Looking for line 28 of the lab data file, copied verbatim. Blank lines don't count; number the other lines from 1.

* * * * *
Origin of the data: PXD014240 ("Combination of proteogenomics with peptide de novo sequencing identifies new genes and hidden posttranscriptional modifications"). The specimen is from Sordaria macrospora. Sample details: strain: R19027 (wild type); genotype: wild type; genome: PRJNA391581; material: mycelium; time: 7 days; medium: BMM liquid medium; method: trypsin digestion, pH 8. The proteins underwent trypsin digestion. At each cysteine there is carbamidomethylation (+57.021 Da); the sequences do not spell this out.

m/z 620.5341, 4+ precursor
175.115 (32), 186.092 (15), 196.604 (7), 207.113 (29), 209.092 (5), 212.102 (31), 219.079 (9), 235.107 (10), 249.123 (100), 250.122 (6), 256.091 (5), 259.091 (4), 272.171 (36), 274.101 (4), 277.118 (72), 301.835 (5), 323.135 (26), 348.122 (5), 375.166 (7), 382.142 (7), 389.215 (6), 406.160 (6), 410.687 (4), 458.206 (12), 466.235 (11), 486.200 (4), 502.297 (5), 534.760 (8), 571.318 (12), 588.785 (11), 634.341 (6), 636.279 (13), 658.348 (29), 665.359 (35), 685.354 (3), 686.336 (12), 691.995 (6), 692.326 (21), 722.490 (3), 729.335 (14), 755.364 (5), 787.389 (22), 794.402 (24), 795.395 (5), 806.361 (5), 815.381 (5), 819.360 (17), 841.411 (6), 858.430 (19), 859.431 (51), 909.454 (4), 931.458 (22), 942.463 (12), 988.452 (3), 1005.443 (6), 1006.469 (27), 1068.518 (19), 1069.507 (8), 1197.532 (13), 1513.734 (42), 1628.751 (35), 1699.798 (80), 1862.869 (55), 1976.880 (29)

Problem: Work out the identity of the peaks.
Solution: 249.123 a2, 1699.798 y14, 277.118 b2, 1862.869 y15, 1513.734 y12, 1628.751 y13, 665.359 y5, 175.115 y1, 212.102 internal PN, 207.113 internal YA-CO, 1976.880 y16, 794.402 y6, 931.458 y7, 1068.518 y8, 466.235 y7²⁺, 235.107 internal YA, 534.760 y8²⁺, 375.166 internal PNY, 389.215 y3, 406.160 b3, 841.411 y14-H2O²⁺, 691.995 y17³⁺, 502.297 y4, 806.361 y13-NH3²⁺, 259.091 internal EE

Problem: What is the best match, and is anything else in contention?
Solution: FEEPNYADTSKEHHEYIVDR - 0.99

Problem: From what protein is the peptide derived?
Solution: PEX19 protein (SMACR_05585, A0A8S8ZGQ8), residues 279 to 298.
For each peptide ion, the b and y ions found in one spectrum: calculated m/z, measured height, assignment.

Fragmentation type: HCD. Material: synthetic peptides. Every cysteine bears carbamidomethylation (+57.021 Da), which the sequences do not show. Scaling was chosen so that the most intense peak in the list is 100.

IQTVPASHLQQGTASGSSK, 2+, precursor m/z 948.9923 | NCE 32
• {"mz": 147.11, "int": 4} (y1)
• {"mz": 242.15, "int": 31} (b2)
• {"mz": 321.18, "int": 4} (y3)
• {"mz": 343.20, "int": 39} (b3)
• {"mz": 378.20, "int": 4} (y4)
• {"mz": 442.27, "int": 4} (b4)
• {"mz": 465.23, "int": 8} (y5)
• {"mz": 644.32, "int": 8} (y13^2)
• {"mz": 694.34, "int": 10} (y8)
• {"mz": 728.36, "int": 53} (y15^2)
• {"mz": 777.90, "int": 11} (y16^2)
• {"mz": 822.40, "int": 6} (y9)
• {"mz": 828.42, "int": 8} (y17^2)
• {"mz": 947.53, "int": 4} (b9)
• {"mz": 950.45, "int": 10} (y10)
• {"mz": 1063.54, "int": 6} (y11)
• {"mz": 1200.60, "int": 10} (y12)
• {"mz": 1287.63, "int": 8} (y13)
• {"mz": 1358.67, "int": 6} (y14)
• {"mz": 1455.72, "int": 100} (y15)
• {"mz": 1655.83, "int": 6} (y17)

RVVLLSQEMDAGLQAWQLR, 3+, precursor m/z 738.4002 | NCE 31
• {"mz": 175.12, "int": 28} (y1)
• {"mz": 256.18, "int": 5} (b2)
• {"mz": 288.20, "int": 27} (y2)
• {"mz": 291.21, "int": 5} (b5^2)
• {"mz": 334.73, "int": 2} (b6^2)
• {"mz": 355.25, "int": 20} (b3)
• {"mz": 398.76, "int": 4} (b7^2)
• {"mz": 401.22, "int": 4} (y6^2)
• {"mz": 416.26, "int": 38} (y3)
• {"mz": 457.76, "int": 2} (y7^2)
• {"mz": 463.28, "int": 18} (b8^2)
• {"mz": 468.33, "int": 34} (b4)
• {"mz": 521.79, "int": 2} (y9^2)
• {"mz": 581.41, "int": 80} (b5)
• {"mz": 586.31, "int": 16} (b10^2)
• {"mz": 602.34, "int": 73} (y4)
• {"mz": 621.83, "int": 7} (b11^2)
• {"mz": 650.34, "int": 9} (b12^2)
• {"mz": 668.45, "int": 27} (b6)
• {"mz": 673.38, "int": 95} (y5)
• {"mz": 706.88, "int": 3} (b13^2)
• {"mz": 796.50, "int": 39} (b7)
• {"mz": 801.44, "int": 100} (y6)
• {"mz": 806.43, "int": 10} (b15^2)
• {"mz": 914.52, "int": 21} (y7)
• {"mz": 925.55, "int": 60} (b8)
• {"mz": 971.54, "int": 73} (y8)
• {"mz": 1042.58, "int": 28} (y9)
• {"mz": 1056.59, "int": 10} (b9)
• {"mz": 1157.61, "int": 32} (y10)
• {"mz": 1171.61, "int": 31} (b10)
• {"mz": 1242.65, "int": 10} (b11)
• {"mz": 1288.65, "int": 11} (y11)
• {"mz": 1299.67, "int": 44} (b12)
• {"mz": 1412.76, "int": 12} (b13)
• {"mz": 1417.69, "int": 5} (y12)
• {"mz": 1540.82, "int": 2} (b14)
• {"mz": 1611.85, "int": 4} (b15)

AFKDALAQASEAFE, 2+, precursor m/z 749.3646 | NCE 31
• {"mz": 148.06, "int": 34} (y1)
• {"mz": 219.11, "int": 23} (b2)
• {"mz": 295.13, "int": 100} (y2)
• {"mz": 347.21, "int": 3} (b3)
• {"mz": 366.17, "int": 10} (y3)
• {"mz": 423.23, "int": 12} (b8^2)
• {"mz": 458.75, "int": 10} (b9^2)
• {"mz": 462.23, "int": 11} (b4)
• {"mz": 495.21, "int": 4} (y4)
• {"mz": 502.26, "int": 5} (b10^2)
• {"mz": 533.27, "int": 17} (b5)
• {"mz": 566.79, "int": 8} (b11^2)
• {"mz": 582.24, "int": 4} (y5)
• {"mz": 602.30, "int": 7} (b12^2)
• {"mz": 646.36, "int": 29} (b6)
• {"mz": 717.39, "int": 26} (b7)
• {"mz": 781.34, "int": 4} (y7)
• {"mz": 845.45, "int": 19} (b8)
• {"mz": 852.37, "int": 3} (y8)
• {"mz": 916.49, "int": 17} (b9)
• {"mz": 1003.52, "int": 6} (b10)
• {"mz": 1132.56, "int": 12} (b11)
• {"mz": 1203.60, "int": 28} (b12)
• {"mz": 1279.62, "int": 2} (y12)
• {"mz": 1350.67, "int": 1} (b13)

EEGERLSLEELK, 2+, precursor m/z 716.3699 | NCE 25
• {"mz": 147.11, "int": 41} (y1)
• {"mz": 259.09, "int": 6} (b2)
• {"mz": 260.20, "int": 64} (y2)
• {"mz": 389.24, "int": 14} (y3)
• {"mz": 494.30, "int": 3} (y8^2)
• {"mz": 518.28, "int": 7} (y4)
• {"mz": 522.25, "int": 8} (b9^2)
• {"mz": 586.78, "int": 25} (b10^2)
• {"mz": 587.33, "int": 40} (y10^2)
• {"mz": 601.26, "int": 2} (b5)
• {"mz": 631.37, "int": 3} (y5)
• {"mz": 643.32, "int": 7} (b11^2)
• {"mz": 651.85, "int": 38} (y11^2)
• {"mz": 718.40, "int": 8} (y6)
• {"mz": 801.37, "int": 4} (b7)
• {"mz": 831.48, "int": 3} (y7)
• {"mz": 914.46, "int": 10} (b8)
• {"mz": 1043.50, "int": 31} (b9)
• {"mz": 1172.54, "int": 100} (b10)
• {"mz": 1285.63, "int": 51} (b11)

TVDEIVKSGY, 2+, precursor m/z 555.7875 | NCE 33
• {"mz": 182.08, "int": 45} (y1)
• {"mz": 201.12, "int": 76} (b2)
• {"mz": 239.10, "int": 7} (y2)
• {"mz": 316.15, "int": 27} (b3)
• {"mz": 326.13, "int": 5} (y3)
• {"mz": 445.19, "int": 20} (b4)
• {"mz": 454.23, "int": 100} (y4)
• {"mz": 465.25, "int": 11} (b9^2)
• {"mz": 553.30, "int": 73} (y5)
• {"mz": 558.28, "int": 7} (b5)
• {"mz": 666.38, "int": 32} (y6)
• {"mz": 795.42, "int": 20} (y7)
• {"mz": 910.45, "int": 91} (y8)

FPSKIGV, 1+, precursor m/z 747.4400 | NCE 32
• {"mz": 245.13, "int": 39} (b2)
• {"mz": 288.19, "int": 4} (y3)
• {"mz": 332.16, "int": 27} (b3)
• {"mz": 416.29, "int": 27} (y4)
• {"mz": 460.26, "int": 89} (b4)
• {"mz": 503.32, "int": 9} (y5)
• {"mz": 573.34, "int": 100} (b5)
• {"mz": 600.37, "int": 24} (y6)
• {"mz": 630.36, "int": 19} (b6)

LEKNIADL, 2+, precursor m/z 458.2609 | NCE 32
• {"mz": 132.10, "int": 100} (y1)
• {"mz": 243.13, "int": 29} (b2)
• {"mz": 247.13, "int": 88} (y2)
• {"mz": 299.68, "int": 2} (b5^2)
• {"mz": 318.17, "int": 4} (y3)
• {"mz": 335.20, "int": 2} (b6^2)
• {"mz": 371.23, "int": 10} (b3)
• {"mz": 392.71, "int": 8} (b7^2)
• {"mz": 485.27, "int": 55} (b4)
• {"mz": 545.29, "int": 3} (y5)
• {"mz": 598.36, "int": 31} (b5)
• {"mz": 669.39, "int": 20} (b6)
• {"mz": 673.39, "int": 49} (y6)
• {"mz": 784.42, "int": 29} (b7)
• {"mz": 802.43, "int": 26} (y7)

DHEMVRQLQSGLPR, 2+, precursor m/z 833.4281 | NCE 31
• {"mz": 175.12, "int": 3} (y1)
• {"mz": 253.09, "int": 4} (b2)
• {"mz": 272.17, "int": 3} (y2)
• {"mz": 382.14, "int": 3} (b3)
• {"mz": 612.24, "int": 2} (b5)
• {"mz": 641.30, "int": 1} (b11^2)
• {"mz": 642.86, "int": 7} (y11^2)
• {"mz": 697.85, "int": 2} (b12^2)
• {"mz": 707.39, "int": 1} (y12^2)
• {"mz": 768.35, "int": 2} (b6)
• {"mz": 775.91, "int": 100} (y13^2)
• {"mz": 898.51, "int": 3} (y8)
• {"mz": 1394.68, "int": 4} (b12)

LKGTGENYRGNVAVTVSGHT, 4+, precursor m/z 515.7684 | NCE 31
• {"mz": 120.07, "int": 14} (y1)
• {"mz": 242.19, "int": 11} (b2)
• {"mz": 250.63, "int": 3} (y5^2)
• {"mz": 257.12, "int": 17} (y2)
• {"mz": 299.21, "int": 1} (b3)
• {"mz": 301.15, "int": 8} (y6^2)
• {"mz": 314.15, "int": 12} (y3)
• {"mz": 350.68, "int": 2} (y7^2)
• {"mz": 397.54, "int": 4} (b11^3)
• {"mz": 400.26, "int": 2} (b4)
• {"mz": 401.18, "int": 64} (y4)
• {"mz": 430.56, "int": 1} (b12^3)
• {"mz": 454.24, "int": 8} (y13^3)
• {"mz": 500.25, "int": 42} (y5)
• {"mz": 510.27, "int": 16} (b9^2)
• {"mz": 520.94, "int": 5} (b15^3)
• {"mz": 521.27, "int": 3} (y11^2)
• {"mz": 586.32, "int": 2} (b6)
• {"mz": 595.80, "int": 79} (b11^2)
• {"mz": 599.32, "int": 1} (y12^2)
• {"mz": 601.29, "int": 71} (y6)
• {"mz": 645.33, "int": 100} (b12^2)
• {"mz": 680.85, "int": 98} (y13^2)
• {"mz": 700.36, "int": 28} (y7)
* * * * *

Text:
• {"mz": 1063.54, "int": 6} (y11)